Central to the Israeli identity is the experience and memory of the Holocaust and the emergent concept of Israel strong enough to protect itself. Survivors of the Holocaust, and the memory of those who were killed, shaped the creation of the nation. The will to survive individually and as a people made the creation of a new nation possible. The memory of the Shoah is however also a commonly felt burden, and the conflicting feelings of that memory have significantly impacted later generations. This is a memory that is at the same time omnipresent and a taboo. Imaging the unimaginable, visualizing a darkness of human existence that defies adequate representation and negates artistic interpretation, has become a central challenge and theme in Israeli visual culture.
About the Speaker: DR. ANAT GILBOA, an art historian and a visiting professor at UCLA’s Nazarian Center for Israel Studies, specializes in early-modern European art, as well as traditional and contemporary Jewish and Israeli visual culture. Her research has resulted in a in a book and in a number of publications in American and European journals and conferences. She has been teaching at various universities since earning her Ph.D. in art history at the Radboud University Nijmegen in the Netherlands.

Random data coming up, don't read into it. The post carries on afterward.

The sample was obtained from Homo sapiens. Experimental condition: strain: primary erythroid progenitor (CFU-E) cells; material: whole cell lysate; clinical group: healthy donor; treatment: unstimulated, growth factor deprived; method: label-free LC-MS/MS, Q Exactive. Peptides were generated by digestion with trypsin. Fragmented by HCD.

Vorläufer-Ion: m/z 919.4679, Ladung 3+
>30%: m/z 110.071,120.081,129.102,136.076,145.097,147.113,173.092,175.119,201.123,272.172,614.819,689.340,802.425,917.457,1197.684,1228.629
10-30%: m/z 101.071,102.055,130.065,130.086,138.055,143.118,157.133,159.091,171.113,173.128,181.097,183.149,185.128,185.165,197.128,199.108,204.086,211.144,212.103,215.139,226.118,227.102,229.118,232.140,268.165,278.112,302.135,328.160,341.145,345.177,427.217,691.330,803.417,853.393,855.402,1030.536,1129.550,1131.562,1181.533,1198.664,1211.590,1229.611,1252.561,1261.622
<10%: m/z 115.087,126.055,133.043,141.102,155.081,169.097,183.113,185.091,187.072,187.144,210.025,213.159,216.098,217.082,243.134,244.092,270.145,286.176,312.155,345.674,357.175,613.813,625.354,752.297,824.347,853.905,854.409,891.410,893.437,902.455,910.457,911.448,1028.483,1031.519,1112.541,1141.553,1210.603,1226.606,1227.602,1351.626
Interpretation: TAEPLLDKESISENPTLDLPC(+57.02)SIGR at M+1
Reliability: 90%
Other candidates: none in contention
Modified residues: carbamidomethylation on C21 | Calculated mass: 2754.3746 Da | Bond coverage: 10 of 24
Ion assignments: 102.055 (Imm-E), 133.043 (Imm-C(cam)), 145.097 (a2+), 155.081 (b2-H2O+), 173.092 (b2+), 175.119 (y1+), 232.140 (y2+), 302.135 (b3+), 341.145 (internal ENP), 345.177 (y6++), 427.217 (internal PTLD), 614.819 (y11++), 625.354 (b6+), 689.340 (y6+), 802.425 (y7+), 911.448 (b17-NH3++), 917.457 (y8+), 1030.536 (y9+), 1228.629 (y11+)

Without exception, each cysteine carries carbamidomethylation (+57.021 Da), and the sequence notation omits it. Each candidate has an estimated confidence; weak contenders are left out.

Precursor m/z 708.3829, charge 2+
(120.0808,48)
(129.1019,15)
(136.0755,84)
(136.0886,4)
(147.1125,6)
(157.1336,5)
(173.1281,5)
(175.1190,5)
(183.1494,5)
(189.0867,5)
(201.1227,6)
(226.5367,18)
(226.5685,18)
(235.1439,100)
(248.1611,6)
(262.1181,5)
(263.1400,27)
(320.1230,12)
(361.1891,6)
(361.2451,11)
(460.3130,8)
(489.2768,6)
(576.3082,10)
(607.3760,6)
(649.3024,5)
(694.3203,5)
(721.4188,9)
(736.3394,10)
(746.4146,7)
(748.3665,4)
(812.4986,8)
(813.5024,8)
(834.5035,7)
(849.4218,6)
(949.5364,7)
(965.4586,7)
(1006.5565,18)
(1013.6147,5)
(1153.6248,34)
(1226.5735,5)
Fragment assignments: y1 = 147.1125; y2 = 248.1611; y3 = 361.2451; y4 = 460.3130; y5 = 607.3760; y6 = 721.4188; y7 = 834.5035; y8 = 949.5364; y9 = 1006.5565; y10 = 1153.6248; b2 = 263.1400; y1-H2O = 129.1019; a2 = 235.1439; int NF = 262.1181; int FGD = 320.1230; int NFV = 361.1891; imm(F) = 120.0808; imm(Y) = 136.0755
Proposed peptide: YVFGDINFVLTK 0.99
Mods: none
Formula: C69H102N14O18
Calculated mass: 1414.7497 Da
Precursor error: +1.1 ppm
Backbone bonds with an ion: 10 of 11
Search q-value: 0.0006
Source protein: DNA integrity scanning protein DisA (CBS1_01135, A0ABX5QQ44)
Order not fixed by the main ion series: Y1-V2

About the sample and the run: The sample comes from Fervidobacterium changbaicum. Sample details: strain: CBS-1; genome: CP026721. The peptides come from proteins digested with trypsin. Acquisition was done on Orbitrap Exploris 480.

Dr. Gilboa’s core academic expertise is in art history. Her research, academic courses, and public talks reflect a focus on cross- disciplinary analysis of Jewish and Israeli visual culture, gender themes, history, religion, and literature. Her current research and teaching emphasis is on core themes that define modern Israeli identity and its complex representation in Israeli visual culture.